Open Markets — The Supreme Court Gutted the FTC’s Power to Make Cheating Corporations Pay for Their Crimes
Daniel Hanley of Open Markets Institute writes about how a recent Supreme Court decision has starkly narrowed the FTC’s power to easily return stolen funds to consumers.
The Supreme Court on April 22 released a unanimous opinion that completely gutted an essential power of the Federal Trade Commission to return money stolen from consumers by fraudulent corporations. It is now up to Congress to fix the damage the Supreme Court has caused so the agency can continue to return billions of dollars back to vulnerable consumers.
The FTC is a crucial agency of the federal government. It has a broad mandate to protect the public from corporate practices. In fact, Congress created the agency to enact a fairer, more equitable marketplace. Section 5 of the FTC Act is where the agency draws its most essential enforcement powers. Section 5 prohibits both “unfair methods of competition” and “unfair or deceptive acts or practices.” With such broad language, Section 5 protects the public from practically every conceivable predatory or exclusionary corporate practice. At the time of the FTC’s creation in 1914, Representative Morgan stated that he hoped the agency would “minimize the power of the large industrial corporation to concentrate wealth . . . and secure the people from unjust tribute levied by monopolistic corporations.”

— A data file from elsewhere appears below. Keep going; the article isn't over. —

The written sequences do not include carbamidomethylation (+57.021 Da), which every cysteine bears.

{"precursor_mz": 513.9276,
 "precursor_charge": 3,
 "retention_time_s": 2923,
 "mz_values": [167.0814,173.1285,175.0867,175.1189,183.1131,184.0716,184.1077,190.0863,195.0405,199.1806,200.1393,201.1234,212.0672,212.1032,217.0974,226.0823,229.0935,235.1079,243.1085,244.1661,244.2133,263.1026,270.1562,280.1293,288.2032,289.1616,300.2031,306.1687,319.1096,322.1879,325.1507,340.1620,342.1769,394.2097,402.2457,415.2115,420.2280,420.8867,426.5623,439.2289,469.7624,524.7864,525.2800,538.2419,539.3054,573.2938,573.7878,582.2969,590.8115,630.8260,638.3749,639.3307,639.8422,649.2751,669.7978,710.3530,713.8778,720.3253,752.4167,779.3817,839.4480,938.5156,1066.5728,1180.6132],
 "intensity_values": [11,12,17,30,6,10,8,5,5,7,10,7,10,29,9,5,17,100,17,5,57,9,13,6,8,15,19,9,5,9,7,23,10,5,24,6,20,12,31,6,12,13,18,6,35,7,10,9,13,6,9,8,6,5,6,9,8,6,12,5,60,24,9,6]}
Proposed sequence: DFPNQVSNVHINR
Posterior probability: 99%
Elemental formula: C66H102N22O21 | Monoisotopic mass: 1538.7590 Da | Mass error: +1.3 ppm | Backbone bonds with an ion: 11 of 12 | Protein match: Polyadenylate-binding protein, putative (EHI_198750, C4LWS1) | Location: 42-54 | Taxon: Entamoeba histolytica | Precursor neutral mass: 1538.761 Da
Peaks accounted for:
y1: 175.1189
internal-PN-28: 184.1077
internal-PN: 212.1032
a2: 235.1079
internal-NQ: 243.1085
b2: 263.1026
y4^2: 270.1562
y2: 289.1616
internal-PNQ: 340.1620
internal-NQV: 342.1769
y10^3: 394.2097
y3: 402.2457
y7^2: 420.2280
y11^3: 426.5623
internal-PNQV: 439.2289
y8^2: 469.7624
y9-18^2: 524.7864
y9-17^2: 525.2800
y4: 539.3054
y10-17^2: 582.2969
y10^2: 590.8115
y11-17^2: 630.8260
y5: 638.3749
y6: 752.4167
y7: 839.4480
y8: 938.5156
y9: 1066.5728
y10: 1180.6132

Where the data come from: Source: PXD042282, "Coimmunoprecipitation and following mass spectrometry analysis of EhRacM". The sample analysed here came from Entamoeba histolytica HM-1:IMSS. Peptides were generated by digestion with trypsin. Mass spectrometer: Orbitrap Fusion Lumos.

To effectively use its Section 5 powers, the FTC must be able to stop a corporation’s conduct and obtain financial redress from those harmed. Congress provided the agency with such capabilities. Specifically, when seeking monetary redress for consumers, the FTC has three avenues, known as Section 5(l), Section 19, and Section 13(b). Section 5(l) and Section 19 have significant drawbacks that make them effectively useless or at least overly cumbersome for the agency to use when trying to return illegally acquired funds to consumers. Section 5(l) requires the agency to go through a lengthy and laborious administrative process. In the meantime, a potential wrongdoer is free to continue acting; thus, by the time the agency has concluded its administrative proceeding, fraudulently obtained funds may not be available to return to consumers. Section 19, on the other hand, allows the FTC to obtain funds to return to consumers only after the violation of a previously issued order. Therefore, under these methods, any potential violator gets, as one author writes, “one free bite” to fraudulently obtain funds from consumers. Before the Supreme Court’s holding, Section 13(b) provides the FTC an avenue to immediately obtain relief in a federal court to stop fraudulent conduct, freeze assets, and, at the conclusion of a lawsuit, force the return of funds fraudulently or deceptively acquired from consumers. The FTC has used its Section 13(b) authority to return billions of dollars back to consumers deceptively taken from them — such work even became a centerpiece of the FTC’s consumer protection enforcement operations.